Land News

A Valuable Shack

Lawson Fairbank, 30th March, 2005

Three or four decades ago some very fine specimens of vernacular housing could be found in the countryside of the north of England but since then their maintenance has become economically unviable and they have been left to the elements.

Not all of them have been reduced ruins: some still have their walls, some are partly tumbled down. Most of them however are deemed to be uninhabitable and are vacant and all but forgotten.

But as land scarcity becomes a real problem, and the hunt for useful Brownfield sites continues to increase, such sites are stirring considerable interest. When assessing the merits of a Brownfield site, authorities are first and foremost interested in whether the property has been abandoned. In order to determine this, the authority investigates the following factors:

  • The length of time it has been left;
  • The uses to which it has been put;
  • The state of the property;
  • The owner's intention.

However, even if the authority deems the property as ‘abandoned’ and thus forbids its re-occupancy, the land owner has a legal right to serve a notice on the authority, meaning that the authority will have to pay up: a sort of reversed compulsory purchase.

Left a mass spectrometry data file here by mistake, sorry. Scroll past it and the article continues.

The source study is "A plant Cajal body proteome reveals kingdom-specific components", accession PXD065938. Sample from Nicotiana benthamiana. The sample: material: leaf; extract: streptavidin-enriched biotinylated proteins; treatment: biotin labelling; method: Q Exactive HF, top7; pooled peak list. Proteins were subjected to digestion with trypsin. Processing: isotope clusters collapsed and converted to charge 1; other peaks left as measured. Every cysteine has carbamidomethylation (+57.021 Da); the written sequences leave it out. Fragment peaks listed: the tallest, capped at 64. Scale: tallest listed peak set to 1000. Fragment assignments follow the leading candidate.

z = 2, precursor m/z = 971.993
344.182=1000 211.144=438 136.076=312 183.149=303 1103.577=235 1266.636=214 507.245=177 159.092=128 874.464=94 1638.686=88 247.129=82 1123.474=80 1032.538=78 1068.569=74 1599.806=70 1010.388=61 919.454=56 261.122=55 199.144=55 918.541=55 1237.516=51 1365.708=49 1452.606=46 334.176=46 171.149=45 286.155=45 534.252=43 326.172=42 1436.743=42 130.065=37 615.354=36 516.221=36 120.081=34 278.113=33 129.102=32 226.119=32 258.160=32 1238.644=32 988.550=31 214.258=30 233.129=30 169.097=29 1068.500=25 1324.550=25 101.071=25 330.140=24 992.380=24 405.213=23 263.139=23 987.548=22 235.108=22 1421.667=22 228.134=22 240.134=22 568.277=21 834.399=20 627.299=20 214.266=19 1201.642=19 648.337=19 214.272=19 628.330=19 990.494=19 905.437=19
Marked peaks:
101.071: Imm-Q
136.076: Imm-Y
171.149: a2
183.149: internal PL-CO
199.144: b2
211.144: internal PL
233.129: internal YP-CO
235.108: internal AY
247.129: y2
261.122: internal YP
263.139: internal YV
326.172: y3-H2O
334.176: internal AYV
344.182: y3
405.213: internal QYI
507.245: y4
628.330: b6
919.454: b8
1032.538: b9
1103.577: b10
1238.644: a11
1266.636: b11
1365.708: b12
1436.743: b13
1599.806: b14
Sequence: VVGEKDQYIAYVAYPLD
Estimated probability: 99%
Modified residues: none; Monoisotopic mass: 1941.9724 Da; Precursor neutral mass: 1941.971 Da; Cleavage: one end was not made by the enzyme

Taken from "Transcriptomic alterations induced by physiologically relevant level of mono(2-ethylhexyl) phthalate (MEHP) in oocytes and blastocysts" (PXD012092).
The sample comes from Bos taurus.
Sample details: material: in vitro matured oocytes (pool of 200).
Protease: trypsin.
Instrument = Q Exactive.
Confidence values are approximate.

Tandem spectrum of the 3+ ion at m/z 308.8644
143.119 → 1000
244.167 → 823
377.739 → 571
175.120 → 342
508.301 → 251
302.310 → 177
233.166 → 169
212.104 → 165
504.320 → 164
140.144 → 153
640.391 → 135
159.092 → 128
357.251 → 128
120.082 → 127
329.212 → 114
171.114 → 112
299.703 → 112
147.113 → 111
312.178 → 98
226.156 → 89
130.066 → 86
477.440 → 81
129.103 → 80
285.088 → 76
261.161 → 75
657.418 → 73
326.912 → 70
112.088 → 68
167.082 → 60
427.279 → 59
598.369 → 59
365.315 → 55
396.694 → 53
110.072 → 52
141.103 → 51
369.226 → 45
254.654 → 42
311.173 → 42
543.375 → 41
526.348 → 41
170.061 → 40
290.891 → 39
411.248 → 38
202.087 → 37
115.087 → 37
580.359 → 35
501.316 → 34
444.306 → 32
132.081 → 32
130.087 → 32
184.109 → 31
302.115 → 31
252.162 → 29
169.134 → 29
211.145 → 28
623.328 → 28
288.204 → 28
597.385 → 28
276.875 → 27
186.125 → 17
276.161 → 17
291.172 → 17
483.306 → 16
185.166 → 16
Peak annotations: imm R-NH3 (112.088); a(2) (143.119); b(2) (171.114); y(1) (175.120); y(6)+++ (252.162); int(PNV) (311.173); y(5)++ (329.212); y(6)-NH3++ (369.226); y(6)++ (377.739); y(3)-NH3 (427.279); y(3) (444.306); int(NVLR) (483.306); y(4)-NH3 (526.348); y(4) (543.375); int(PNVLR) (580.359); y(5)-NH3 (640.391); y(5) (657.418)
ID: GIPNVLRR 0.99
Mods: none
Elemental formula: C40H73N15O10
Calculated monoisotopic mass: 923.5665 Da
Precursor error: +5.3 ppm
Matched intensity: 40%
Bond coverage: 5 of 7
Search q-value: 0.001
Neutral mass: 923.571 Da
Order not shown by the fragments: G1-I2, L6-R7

If the notice is accepted the landowner is entitled to receive the full value of the property as if it were a site with planning permission: not by any means bad for a worthless ruin!

Although the laws in this area are often unclear, it is believed that there may only be a limited window of opportunity to make these type of claims so if you are the owner of such a site, its worth spending the time to find out whether you could be sitting on a fortune.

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